Thursday 20 June 2013 – Before we left Erzurum we made a plan of where to stash all the dollars we’ve drawn due to the inability for foreigners to use ATMs/banks in Iran and Pakistan. After a bit of research we discover the Iranian currency is extremely confusing, there is an ‘Official’ exchange rate which is less than a third of the ‘Blackmarket’ rate. In preparation for the border, where we know there are touts scouring to change dollars/euros, we worked out how much roughly we should be getting for our money as who knows what the rate will be today.
The weather was ok when we were leaving Erzurum, but still very cold. The road to Dogubeyazit is in perfect condition and climbed even higher. We passed through mountains and canyons of ragged rock formations and then green rolling hills. It’s about 2,500 metres above sea level and there is snow capped mountains in the distance, there’s a gloomy cloud hovering which we hoped would clear.
The surrounding area has now definitely become more desolate and feels further away from the civilisation we are familiar with. As we’re driving on a flat stretch two bikes over take us, one German & one Belgium. We spoke very briefly at the traffic lights and they whizz off, they’re heading to Iran too so we figured we’d probably see them in the next town.
We stopped for lunch at a petrol station in Agri, which looks like a town that lost all it’s funding after the first two buildings were finished. However next door was a fancy 4* hotel in amongst all the decrepit buildings, odd, not sure who stays there as there was nothing in the surrounding area.
We bought some chocolate cake and cay and just as we sat down to indulge, a large black jeep pulled up and two sharply dress man hopped out with a brutish style security man equivalent to the ‘Turkish Mafia’ if there is such a thing. The guy in the suit was saying ‘come, come’ indicating towards the rear of the petrol station. Paul hesitantly followed and was seated in what appeared to be the adjacent hotels staff canteen.
He was Insistent that we joined them, we tried to decline as we felt a little freaked by being bundled into a room behind a petrol station, plus the bike was out of view. It was all a bit weird and felt a little uncomfortable.
We shouldn’t have really been so hesitant and distrusting though as everyone quickly scattered to clean the table and make room for us and we were promptly served a meal of chicken drumsticks, salad and rice, a little awkward when I’m a vegetarian, so I just left it, explained and was then offered more salad. The hotel manager joined us and asked the usual questions where are we from, where are we going etc. Wondering what just happened and why they just fed two strangers, we got on our way.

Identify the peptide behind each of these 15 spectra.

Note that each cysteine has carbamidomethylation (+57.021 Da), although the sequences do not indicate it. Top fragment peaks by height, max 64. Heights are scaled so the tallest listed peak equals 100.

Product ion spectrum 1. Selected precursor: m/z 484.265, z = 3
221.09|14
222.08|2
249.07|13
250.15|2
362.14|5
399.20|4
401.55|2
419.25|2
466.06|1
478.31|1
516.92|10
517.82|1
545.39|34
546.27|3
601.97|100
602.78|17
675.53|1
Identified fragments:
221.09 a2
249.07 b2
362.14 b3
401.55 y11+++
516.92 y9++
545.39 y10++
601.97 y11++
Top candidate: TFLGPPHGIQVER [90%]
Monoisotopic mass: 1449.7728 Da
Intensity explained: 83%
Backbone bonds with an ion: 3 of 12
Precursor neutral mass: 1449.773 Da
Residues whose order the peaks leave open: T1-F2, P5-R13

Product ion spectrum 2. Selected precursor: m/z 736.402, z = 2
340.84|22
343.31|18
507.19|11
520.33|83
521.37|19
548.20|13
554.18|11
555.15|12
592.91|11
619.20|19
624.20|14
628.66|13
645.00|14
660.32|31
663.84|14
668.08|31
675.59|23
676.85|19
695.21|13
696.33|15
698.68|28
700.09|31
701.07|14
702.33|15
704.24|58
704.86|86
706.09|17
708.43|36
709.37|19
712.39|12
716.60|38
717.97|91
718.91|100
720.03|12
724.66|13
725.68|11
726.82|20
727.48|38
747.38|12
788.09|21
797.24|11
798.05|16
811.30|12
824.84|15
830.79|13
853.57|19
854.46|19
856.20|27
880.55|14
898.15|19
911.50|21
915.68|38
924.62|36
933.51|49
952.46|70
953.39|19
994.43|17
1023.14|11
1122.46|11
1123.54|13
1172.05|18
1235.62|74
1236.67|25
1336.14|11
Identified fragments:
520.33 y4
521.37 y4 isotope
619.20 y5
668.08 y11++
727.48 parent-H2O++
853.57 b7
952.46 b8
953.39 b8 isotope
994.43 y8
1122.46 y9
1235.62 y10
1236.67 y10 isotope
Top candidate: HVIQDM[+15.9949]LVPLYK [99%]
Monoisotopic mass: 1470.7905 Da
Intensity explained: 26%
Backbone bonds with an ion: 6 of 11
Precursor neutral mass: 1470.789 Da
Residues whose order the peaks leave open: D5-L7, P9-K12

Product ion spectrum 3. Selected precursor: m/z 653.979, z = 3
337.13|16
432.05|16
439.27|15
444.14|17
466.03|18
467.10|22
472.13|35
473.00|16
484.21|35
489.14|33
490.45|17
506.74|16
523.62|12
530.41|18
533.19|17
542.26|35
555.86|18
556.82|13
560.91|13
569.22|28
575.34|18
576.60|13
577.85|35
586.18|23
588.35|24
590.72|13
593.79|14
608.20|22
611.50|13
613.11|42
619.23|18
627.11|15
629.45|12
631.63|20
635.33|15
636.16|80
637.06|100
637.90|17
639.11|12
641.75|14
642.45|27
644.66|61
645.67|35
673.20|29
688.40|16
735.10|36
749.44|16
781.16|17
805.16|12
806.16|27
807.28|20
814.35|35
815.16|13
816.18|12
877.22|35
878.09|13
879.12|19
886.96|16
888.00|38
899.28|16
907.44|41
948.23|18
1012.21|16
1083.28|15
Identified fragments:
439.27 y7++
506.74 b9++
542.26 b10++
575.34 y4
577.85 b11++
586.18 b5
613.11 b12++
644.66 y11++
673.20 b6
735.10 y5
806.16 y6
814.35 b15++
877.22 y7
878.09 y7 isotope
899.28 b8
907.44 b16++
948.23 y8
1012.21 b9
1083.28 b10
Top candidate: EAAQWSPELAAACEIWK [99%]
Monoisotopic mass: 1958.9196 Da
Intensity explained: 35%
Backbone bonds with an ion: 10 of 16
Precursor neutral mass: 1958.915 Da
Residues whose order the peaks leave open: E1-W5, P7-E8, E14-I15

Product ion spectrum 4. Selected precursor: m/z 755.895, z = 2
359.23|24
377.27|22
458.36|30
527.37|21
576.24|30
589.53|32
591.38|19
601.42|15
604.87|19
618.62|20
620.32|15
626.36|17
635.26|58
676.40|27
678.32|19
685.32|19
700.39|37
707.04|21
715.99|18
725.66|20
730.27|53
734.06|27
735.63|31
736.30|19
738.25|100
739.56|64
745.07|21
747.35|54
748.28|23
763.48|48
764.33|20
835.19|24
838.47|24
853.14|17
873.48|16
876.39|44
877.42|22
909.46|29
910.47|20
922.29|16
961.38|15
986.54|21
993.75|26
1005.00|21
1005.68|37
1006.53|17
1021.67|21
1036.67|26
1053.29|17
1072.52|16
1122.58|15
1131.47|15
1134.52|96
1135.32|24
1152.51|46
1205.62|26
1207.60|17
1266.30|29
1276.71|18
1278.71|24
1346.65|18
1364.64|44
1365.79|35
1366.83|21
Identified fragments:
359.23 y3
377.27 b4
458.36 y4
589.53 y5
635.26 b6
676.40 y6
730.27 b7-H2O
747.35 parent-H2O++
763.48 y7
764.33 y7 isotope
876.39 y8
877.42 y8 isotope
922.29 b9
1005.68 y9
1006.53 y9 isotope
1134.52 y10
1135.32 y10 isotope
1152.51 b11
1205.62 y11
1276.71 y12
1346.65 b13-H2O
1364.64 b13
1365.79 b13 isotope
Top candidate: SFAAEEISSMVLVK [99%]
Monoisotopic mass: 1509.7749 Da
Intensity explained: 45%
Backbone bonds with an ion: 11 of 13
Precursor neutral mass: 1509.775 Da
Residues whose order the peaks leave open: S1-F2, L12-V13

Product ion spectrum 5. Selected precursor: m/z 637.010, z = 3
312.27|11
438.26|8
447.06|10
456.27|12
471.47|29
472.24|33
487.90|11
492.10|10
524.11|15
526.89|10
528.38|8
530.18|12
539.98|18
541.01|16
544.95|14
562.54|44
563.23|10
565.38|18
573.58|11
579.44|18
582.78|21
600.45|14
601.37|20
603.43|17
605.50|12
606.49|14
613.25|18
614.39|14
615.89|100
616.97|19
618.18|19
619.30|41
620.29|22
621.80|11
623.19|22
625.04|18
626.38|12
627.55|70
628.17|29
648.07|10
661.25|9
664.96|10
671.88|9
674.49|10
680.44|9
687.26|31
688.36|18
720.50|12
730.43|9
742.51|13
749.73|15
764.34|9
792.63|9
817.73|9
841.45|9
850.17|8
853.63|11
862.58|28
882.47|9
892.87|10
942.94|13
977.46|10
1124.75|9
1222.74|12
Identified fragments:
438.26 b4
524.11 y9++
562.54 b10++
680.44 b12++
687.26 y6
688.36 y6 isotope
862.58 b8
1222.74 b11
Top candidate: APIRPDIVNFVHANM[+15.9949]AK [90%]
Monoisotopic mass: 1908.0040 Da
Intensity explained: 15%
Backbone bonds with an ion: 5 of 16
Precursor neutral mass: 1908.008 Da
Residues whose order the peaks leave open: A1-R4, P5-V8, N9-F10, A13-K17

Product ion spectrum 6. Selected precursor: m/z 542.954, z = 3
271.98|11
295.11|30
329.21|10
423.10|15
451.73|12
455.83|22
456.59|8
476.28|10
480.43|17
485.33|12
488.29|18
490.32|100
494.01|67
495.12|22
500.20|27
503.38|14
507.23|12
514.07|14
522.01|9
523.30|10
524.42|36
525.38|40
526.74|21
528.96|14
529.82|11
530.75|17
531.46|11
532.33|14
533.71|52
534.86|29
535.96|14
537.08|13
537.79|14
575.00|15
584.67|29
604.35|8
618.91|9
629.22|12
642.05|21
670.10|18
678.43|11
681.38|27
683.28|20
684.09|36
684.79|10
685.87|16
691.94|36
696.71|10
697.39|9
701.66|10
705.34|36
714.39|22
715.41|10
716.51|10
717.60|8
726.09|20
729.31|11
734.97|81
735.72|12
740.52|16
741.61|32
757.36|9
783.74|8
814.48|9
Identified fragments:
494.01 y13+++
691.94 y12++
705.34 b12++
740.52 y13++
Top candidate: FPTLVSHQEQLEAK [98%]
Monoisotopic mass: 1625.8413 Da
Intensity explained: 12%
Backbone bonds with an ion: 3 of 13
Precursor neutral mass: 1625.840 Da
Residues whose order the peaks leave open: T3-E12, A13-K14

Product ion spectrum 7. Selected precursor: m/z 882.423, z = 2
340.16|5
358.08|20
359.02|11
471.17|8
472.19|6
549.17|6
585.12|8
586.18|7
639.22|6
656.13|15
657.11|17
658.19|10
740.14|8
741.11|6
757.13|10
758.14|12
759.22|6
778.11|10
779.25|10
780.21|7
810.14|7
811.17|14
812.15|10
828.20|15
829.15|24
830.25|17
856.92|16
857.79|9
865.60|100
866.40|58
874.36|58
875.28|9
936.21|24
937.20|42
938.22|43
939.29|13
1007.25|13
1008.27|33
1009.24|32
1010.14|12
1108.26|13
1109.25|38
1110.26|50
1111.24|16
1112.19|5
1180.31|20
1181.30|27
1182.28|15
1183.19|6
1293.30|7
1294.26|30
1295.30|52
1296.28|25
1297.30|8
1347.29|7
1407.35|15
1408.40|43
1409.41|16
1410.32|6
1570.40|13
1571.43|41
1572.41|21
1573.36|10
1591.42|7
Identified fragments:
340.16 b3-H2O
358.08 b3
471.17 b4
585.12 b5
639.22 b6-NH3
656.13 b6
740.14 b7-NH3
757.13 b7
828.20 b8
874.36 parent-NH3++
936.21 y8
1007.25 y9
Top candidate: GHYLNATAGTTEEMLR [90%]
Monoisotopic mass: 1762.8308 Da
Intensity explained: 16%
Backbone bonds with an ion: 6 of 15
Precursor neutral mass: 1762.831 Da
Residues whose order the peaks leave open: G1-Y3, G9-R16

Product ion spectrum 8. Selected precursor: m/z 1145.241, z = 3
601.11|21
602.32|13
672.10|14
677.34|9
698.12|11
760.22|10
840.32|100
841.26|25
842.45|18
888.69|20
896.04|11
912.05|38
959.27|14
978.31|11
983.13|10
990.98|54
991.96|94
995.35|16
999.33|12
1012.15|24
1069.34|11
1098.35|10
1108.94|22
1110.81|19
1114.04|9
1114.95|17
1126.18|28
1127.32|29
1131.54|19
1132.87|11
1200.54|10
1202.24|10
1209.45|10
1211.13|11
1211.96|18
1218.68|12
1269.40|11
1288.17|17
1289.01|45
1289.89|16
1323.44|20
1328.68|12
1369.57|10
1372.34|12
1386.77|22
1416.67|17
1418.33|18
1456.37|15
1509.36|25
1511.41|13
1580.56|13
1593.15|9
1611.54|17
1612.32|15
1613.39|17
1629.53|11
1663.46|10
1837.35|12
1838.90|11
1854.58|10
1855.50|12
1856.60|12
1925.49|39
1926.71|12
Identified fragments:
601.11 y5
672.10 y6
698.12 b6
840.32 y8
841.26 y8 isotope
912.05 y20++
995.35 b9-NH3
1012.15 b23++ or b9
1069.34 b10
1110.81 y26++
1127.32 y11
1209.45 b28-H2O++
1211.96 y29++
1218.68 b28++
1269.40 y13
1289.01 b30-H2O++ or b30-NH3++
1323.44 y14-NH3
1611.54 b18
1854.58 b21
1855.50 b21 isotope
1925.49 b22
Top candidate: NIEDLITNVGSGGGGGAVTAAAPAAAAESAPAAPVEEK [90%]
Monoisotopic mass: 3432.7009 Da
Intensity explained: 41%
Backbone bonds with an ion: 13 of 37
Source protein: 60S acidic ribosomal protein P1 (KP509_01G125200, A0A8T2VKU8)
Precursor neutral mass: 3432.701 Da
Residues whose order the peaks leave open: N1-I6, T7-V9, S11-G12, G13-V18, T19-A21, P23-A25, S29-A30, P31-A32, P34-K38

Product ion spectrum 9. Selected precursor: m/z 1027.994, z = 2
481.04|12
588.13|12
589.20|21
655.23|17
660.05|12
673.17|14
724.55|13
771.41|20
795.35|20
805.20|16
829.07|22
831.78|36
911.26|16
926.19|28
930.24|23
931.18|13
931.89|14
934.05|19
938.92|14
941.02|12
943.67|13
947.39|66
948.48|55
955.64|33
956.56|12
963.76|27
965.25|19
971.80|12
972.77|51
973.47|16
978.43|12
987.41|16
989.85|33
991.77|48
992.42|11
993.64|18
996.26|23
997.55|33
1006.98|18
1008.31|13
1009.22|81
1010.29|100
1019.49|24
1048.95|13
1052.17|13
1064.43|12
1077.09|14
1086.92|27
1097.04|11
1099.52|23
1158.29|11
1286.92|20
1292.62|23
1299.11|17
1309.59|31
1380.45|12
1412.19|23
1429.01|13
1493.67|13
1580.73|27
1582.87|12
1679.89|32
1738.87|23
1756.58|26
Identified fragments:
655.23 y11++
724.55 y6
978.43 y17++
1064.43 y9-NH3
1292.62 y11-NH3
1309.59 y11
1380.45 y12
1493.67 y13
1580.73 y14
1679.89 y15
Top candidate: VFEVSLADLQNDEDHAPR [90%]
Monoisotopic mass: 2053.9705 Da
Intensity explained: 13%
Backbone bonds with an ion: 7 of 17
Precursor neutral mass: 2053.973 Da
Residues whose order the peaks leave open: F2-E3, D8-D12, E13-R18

The road doesn’t change much in terms of scenery, it remains cold and starts to rain. The further we drive to the border the more decrepit the housing became and the use of blue tarpaulin more common as construction material.
Once Mount Ararat was just about in view we knew we didn’t have far, it was a shame though as the weather meant the clouds were low and we couldn’t see the full scale. Dogabeyazit is an undesirable muddy border town. Lots of rubbish, stray dogs, children begging at traffic lights and scowering through the sewage tunnels. Its really a sprawling truckers stop, with articulated lorries lining the main road.
Whilst we waiting to turn at traffic lights a small huddle of children were standing by the side of the road, one little girl stood behind the boys then just before the lights changed the tiny girl took it one step further and started to walk towards the lorry and was looked like she was going to walk straight underneath – she was very close, thankfully one of the boys ran out and pulled her back.
Nothing really to see in the town so we try to learn a little Farsi in our edge of town hotel,that had pretty good views of Mount Ararat.